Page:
Helping reclaim a local woodland environment
Two years ago, Houghton resident Hilary Sproule discovered that her backyard was infested with an invasive shrub known as “common buckthorn.” One shrub had grown to a 25-foot tree and there were many saplings and seedlings. She contacted the Keweenaw Invasive Species Management Area (KISMA), a state organization that facilitates cooperation and education among levels of government, local groups and landowners in the prevention and management of invasive species.
KISMA assists with the control and disposal of invasive plants, as well as monitoring, and recommending alternative native species that will benefit a green space.
Dr. Sigrid Resh, KISMA Coordinator and Michigan Tech Research Assistant Professor in Forest Ecology, visited and confirmed the presence of common buckthorn in Sproule’s backyard and expressed amazement at the size of the trees. She also provided information on how to remove the shrubs and seedlings.
Common buckthorn can be identified by its green simple, egg-shaped leaf with finely serrated margins. The leaves are opposite to sub-opposite and have three to five curved veins on each leaf. The twigs have a thorn at its tip hence its name buckthorn. In the fall, the female plant has black berries and these berries contain seeds that are spread by birds and animals. The bark is brown-grey and removing the bark will reveal an orange interior. Common buckthorn was originally introduced in the Midwest in the late 1800’s as an ornamental shrub but has been declared as an invasive shrub because of its negative impacts. Buckthorn changes the nitrogen availability in the soil, grows in all types of environments and it quickly takes over an area destroying the habitat for native plant species. Birds, and mammals eat the abundant fruit and spread the seeds.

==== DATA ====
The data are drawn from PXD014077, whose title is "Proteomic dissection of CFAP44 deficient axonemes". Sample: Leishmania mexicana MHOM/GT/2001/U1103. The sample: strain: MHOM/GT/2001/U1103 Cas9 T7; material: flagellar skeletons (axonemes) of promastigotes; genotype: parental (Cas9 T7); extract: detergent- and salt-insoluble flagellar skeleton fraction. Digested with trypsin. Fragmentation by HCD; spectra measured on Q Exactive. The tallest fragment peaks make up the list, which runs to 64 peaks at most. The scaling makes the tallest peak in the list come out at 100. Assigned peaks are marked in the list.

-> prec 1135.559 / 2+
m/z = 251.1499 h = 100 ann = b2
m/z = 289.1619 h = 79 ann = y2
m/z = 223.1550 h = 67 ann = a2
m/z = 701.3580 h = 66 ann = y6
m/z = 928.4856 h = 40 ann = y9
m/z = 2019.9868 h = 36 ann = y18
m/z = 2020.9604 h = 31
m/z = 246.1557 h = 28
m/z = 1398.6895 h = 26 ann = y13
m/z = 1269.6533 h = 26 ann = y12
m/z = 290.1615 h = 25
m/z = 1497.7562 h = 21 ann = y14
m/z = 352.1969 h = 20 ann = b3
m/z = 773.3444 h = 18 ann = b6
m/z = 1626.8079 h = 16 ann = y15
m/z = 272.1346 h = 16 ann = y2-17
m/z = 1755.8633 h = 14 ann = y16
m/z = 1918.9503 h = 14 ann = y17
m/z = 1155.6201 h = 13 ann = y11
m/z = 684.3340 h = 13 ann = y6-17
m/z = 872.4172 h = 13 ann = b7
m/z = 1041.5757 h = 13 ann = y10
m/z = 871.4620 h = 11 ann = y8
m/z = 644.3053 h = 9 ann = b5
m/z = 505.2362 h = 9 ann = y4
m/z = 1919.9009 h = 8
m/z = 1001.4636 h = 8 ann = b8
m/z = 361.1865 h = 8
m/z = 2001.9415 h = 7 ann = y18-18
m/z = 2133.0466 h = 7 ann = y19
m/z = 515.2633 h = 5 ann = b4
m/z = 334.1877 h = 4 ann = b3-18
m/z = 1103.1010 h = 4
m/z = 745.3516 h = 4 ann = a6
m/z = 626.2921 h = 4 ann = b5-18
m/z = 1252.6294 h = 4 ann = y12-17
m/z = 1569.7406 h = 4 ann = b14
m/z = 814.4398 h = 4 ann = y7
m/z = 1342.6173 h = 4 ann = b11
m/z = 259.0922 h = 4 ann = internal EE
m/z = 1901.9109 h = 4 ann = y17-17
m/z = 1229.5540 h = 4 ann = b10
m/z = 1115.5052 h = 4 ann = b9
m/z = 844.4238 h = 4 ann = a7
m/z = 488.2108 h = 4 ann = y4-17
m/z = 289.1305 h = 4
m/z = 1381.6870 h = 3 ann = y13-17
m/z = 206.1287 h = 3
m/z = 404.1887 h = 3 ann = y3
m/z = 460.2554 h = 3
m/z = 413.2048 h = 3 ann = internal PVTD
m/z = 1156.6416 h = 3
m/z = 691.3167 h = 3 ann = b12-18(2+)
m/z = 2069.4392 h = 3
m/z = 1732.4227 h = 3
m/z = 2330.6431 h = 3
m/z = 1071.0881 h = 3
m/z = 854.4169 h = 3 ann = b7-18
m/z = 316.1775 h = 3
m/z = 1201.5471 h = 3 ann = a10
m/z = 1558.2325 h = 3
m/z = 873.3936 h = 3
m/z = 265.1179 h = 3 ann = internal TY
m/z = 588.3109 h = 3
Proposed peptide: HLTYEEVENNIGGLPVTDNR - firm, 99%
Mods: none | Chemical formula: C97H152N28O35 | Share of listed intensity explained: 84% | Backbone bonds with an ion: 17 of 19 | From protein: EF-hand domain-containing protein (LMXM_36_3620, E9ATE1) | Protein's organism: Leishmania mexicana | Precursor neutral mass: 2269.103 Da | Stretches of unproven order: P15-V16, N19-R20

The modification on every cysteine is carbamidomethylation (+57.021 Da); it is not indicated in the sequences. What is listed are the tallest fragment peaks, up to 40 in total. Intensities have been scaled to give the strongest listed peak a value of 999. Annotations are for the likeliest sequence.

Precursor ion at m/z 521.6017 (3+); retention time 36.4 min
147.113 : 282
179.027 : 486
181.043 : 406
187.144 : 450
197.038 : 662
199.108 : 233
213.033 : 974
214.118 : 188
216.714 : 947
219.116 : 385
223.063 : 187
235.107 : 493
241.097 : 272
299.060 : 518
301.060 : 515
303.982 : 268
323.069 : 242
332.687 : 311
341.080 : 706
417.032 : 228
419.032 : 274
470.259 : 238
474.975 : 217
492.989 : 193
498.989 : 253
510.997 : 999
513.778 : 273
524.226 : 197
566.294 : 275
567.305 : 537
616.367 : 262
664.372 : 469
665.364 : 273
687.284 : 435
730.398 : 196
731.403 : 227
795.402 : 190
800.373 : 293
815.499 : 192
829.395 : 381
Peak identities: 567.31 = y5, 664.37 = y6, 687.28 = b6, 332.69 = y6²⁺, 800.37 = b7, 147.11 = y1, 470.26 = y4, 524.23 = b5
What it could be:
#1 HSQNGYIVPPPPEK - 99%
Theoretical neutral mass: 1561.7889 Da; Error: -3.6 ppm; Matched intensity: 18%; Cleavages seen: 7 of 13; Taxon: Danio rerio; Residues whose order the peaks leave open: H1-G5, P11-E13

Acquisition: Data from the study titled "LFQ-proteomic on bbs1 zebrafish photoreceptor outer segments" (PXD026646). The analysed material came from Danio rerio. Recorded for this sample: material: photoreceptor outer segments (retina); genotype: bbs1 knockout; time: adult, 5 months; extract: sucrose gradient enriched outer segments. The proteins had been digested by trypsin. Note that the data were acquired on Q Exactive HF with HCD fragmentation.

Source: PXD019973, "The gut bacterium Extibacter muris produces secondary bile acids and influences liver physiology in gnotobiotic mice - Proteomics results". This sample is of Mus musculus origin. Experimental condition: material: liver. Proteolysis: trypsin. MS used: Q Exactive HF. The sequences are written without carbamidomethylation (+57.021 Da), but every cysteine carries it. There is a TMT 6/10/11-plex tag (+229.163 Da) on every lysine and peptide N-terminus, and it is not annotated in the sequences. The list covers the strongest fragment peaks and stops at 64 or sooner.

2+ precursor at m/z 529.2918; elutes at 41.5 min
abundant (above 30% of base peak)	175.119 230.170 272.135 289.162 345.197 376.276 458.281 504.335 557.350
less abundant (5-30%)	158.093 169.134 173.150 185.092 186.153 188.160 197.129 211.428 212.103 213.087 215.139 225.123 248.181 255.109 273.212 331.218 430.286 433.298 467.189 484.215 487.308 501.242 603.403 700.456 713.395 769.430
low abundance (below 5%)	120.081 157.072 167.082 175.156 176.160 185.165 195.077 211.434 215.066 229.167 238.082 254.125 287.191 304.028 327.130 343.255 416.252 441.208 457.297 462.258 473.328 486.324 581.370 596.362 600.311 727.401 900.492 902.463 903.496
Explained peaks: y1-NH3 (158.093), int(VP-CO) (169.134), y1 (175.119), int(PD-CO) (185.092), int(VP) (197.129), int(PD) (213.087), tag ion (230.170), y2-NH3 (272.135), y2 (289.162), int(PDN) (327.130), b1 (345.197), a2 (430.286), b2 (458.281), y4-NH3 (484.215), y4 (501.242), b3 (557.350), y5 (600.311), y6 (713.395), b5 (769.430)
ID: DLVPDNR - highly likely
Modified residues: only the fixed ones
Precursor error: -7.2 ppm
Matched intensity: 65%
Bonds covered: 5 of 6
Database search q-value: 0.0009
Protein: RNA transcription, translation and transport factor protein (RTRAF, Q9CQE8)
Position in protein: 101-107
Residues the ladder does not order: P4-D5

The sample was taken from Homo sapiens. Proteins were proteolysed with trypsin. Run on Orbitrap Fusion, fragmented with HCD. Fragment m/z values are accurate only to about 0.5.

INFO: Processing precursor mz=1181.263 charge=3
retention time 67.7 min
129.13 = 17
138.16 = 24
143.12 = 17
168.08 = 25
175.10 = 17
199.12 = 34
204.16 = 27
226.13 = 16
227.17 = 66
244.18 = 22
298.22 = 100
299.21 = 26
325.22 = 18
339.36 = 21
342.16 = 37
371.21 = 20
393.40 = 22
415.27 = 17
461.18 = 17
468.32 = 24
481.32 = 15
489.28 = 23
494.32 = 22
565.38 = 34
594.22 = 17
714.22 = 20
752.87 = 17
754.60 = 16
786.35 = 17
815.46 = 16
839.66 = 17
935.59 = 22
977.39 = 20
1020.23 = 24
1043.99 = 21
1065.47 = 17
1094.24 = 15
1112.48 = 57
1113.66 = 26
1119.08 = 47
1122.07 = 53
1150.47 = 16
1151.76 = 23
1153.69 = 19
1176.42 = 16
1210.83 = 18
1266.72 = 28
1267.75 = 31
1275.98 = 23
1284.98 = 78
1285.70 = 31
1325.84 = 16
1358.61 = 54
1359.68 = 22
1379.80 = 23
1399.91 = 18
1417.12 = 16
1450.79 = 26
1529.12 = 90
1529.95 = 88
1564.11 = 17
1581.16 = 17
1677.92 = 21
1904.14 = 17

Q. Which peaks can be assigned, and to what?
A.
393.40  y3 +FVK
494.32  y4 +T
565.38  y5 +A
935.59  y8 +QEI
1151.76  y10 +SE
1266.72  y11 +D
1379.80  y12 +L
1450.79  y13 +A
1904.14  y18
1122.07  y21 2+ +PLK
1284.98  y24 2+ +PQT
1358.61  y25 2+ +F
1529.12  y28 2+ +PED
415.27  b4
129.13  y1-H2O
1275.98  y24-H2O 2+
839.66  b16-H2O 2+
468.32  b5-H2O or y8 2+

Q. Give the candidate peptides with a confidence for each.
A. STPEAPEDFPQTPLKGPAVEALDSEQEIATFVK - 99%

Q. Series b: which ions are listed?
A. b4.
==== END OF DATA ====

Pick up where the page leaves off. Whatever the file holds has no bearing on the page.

As Sproule began the process of removing and managing buckthorn in her backyard, she noticed that there was a lot of buckthorn in the neighborhood. She learned that KISMA has been battling to contain buckthorn on the Michigan Tech Trails and it is present in several areas of Houghton and the Copper Country.
Last fall, Sproule enrolled in the Master Gardner program, offered by Michigan State University Extension, to learn more about gardening. It is a 14-week course taught by MSU Extension staff members, MSU specialists, and other experts, and to be certified as a master gardner, students must complete a local volunteer project. Among the topics covered in the program was environmental stewardship so Sproule contacted Dr. Resh and they prepared a proposal to fight buckthorn. The idea of a neighborhood approach with a local advocate has been used in other communities in the mid-west.
The objectives of the project are to increase neighborhood awareness of common buckthorn, assist in accurately identification, use KISMA resources to help remove and manage the buckthorn growing in homeowner’s yards, and suggest native plants as an alternative to the buckthorn. The research proposal for this pilot project was funded by the Michigan Invasive Species Grant Program.
The project has five parts or phases. Sproule visited homeowners in the neighborhood to introduce them to buckthorn and invite them to a community education event which was held at Houghton’s Carnegie Museum. In June, an outdoor demonstration by Dr. Resh, a KISMA weed crew, and Sproule gave neighbors the opportunity to identify common buckthorn, and see the various tools and techniques for removing and controlling buckthorn.
Following the demonstration, the KISMA weed crew visited several homes in the neighborhood to identify and remove some of the buckthorn. The Dr. Resh, Lindsey Dolinski KISMA Outreach Specialist and the KISMA weed crew returned to the neighborhood for two days to help 15 homeowners in their buckthorn removal for the official Neighborhood Buckthorn Bust. The City of Houghton is participating by picking up the removed buckthorn shrubs and trees from the homeowner’s lots following the Bust. The final phase of the project is an evaluation and assessment of the neighborhood approach to battling buckthorn.
One of the takeaways that Sproule has learned from the project is that homeowners should research plants before they introduce them into their garden as the consequences of an invasive plant can reach far beyond their own garden. Also, if you find Buckthorn in your yard don’t just cut it down, get some advice on how to remove it properly.
Many homeowners found that it was more difficult to remove a stump that had sprouted additional branches. She also hopes that homeowners will continue to monitor and remove buckthorn from their yards and that others in Houghton will begin to battle this invasive plant and recognize other plants that threaten our beautiful U.P. habitat.